AF is a notoriously difficult condition to treat. One problem that VCU physicians and surgeons contended with is the variety of rhythm disturbances that are grouped under the title of “atrial fibrillation.” They saw with their patients the unpredictable nature of the disease: severe symptoms developing without warning and without a specific activity, and lasting for minutes, hours or days. AF can and does take over a patient’s life.

While the knowledge surrounding AF is evolving in the field, treatment at VCU was hindered by the complexities of the disease. Medications have been spotty in their efficacy for AF. Surgical treatment was the traditional add-on during open-heart surgery for other cardiac conditions; the MAZE surgery involved full heart-lung bypass to allow for multiple incisions in the heart’s upper chambers. Big drawbacks, of course, were the significant hospital stay, long recovery and multiple risks. In addition, only a small subset of patients would qualify due to the risks. Patients enlisting this treatment were often quite sick and very symptomatic with their AF, and their vulnerability could introduce even more risks and complications.

Alternatively, surgical treatments just for AF utilize catheter ablation (CA), which is not open-heart surgery, yet is an invasive treatment nonetheless. Electrode catheters are wound from the groin or neck into the heart in order to cauterize or freeze tissue. For single arrthymias, catheter ablation has become the go-to care with high efficacy rates, eliminating damaged tissue and restoring electrical rhythms to normal. But for AF, ablation is more extensive, represents more risks and is less immediately and permanently successful.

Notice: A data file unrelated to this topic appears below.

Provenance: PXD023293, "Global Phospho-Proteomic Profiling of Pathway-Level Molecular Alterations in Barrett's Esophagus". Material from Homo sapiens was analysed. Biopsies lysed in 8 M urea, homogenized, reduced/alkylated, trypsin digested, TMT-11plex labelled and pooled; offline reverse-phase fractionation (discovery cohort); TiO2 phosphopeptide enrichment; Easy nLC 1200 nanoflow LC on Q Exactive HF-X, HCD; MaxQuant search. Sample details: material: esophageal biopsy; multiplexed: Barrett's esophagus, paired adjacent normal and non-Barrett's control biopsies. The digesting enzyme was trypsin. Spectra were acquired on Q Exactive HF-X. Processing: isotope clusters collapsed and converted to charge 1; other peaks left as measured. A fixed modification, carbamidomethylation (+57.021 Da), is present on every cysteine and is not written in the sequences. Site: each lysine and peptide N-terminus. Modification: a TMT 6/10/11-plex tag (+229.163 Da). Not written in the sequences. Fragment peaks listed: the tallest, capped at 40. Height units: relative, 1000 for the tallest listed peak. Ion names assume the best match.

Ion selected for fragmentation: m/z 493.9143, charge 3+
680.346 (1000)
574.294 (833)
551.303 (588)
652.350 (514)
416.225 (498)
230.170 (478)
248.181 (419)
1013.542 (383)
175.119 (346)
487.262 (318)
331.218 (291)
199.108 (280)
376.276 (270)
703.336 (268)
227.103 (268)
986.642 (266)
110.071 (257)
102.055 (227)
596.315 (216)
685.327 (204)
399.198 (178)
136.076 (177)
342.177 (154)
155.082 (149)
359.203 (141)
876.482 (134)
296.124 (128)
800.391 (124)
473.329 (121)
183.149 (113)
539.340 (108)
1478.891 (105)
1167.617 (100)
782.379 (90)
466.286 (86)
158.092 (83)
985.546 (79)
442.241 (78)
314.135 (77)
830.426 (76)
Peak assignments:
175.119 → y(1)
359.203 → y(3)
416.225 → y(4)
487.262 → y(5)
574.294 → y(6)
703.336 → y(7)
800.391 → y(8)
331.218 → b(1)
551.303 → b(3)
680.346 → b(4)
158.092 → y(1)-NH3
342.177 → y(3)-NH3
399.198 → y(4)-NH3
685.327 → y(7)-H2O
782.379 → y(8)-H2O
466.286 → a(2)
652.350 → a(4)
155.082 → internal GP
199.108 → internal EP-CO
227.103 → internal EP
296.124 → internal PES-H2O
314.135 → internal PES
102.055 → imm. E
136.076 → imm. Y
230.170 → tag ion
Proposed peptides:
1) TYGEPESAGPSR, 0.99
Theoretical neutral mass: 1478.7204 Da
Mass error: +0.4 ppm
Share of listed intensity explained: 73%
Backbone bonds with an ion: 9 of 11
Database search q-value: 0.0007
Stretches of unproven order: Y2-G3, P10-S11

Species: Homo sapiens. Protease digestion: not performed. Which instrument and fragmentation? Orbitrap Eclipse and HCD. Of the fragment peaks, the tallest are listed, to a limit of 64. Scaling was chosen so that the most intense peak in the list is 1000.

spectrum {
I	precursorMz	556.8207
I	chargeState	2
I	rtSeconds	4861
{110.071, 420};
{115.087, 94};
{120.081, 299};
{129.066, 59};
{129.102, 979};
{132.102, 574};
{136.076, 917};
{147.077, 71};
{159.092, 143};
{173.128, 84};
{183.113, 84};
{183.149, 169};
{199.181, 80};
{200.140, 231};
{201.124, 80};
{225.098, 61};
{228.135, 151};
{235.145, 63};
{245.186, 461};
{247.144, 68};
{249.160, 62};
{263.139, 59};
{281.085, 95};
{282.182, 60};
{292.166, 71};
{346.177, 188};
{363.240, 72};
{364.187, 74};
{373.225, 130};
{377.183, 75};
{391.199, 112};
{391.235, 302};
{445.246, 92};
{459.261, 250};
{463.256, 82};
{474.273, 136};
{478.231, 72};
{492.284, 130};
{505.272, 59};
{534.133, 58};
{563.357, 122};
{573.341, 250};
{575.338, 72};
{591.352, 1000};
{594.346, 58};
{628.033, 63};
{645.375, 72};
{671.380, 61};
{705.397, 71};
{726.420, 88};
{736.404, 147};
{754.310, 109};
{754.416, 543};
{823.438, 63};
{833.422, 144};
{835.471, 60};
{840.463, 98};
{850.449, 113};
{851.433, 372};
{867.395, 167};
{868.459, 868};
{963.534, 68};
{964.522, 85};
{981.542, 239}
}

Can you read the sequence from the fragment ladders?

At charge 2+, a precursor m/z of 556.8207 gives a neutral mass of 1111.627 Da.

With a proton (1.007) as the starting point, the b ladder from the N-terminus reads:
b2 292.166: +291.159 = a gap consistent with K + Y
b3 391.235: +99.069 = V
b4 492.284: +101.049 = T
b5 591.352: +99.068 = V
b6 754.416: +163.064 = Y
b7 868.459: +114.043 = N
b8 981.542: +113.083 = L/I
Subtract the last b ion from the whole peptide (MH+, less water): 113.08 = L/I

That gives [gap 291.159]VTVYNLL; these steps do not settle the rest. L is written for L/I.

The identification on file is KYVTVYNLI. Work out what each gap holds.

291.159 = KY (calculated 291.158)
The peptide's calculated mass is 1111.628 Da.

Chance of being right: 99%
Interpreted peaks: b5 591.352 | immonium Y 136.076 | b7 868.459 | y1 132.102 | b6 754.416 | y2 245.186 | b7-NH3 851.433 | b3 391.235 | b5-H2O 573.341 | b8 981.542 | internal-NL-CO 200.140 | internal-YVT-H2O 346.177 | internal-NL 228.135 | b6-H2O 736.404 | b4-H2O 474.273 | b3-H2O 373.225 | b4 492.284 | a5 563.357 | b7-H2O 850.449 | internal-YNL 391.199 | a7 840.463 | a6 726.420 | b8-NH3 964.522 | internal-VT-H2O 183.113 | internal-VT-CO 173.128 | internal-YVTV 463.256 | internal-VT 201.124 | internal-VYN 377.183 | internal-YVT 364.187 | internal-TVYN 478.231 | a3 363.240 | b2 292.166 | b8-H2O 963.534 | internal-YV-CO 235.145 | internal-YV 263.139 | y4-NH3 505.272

Advancement with Mini-Maze

With these surgical treatments limited in their use and expansive in their risk, the Mini-Maze procedure represents an important improvement for VCU and in the greater world of AF. Now patients experiencing the erratic and rapid heartbeats that take over their day-to-day can receive minimally invasive surgery on a stand-alone basis.

“The impact of Mini-Maze procedures is big,” said Kasirajan. “It’s the most comprehensive approach to AF, giving us results that are the closest to what we want. For my first 40 patients, I had a 75-80 percent success rate.”

The Mini-Maze in combination with the bipolar clamps builds on both the Maze and CA surgeries, offering a distinct set of advantages over typical CA procedures:

• Delivers full transmural lesions without damage to nearby healthy heart

tissue and functionality;

• Uses a bipolar energy source to sense complete ablation and alert the surgeon;

• Tests and ablates ganglionic plexi, another area of the heart that can cause arrhythmias

• Removes the left atrial appendage, in which most blood clots form;